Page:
The Federal Communications Commission has announced that it will suspend almost all operations if the US government continues to be shutdown. According to Laura Phillips, an established telecoms lawyer with Drinker Biddle & Reath, the FCC shutdown could have a major impact on current deals going on around the globe, specifically the $26bn merger between T-Mobile and Sprint.
“The effect of an FCC shutdown depends somewhat on the length of the funding impasse,” said Phillips. “But for companies with projects that rely on FCC licensing, it will have a very immediate effect on their business. If the shutdown is extended, the backlog on licensing is going to really be an issue for some.”
Phillips also stated that the next FCC meeting, which was originally planned for January 30, could be further delayed, creating more problems for companies in the midst of deals. The lawyer pointed out that the FCC has already suspended its '180-day shot clock', which is the agency’s informal deadline for reviewing and approving mergers.
“Without agency staff having time to prepare for the meeting, there would be a postponement in resolving matters of public significance, such as the FCC’s response to the D.C. circuit court’s opinion in ACA International, an important case which concerns how the agency interprets the Telephone Consumer Protection Act,” said Phillips. “Also, major transactions, such as the pending T-Mobile–Sprint merger, may take longer for the agency to review.”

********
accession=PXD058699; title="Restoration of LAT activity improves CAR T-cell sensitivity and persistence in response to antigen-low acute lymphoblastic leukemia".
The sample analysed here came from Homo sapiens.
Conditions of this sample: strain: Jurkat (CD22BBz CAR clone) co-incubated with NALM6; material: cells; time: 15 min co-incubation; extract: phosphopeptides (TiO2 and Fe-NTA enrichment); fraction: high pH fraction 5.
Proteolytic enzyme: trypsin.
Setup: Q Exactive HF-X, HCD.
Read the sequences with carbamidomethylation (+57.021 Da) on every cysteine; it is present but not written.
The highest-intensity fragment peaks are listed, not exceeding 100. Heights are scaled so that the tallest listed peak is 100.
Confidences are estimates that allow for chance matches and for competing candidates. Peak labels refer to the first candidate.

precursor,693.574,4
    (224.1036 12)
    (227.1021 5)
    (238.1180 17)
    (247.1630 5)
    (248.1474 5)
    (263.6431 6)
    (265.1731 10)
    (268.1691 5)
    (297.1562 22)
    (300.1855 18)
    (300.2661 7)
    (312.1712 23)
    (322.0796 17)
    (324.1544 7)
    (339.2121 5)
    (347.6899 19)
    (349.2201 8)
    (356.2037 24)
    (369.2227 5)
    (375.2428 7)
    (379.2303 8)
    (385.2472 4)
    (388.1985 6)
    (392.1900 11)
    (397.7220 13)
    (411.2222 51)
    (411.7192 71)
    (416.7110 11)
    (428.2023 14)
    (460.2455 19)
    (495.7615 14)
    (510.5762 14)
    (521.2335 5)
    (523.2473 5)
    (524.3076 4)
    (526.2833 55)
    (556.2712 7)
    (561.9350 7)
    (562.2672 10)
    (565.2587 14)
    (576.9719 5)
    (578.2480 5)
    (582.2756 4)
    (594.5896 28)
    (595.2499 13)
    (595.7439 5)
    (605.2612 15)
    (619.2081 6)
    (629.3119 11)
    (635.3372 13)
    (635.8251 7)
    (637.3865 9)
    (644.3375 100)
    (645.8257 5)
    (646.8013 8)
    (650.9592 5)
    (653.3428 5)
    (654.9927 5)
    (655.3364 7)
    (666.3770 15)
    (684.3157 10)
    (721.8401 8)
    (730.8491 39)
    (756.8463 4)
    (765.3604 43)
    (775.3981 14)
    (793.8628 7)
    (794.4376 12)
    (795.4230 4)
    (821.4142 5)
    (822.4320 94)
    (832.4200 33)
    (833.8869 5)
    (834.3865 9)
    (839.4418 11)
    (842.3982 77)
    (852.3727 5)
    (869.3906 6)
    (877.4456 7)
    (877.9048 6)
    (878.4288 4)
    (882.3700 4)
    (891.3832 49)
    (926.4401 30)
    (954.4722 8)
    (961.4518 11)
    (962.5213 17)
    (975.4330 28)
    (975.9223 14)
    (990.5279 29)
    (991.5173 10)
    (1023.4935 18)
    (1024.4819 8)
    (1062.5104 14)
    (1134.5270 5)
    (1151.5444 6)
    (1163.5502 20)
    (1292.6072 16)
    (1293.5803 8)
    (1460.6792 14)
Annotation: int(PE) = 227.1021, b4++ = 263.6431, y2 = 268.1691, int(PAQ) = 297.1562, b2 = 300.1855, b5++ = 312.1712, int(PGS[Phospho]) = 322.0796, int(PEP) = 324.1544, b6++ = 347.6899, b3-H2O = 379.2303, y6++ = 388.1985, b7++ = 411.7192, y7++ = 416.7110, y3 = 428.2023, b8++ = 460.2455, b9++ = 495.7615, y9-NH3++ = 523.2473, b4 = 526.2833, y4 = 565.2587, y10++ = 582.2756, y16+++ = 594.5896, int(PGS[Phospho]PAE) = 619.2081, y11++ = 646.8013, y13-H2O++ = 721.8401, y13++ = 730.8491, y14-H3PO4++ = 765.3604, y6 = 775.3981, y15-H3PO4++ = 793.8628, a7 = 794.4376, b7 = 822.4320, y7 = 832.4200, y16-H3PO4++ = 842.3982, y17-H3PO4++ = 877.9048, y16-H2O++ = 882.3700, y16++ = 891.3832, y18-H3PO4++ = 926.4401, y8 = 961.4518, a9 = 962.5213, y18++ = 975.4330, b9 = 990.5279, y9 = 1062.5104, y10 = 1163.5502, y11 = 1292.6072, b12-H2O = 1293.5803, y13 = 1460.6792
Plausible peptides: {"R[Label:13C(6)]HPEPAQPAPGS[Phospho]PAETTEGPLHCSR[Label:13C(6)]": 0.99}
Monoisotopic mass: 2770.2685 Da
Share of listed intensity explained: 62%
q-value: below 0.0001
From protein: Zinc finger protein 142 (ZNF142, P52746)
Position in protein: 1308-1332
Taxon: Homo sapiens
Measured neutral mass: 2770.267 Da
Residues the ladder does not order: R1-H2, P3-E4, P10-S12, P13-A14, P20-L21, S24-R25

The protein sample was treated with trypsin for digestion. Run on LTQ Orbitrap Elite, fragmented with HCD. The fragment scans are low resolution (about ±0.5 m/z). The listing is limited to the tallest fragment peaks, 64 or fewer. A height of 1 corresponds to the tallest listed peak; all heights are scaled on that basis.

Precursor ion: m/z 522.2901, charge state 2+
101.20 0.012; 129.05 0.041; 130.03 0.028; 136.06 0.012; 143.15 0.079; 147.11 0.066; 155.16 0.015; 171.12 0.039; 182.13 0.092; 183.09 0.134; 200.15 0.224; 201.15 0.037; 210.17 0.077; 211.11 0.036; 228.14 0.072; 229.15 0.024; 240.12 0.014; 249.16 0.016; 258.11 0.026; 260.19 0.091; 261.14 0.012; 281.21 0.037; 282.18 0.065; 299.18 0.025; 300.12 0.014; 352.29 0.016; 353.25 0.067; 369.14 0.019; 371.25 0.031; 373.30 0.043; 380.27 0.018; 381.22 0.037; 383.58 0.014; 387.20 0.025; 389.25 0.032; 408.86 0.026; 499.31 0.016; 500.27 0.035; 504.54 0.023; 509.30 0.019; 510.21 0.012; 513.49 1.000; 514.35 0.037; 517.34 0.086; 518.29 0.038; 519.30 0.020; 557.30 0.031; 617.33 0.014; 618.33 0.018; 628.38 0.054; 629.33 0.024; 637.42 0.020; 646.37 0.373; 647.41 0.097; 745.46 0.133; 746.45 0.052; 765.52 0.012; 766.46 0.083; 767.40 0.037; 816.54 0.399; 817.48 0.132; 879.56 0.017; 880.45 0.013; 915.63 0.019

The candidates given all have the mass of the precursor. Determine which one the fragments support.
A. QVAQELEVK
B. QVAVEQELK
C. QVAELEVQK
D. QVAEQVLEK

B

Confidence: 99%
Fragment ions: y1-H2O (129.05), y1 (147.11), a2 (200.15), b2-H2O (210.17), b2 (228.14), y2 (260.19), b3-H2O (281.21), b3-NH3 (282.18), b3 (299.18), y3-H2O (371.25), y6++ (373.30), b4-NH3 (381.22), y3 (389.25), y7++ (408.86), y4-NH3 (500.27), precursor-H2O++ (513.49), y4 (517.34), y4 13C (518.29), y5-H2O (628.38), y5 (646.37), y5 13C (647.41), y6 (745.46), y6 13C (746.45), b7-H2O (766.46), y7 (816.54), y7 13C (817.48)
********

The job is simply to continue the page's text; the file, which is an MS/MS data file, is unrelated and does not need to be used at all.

Phillips, who has an extensive background in FCC equipment issues and policy compliance matters, says the current shutdown differs slightly from the 2013 shutdown, when almost all FCC databases were disconnected. Presently, the FCC has stated that they will still allow access to some frequently used databases, including the Network Outage Reporting System and the Electric Comment Filing System, but will not update any information.
“While this is of some relief to FCC practitioners, who can count on having the ability to consult historical information during the shutdown,” said Phillips, “No new information will be entered, with the exception of ongoing spectrum auction matters. Emergencies related to protection of life or property will also continue to be processed, but with these exceptions, no routine business will proceed.”
“Certainly, the stop-and-start nature of government shutdowns is inefficient for the FCC staff,” said Phillips. “And it creates issues for the communications industry and the broader communications ecosystem, particularly when normal licensing and authorization processes are not occurring, and there is a backup created from these processes being halted for an unknown period of time.”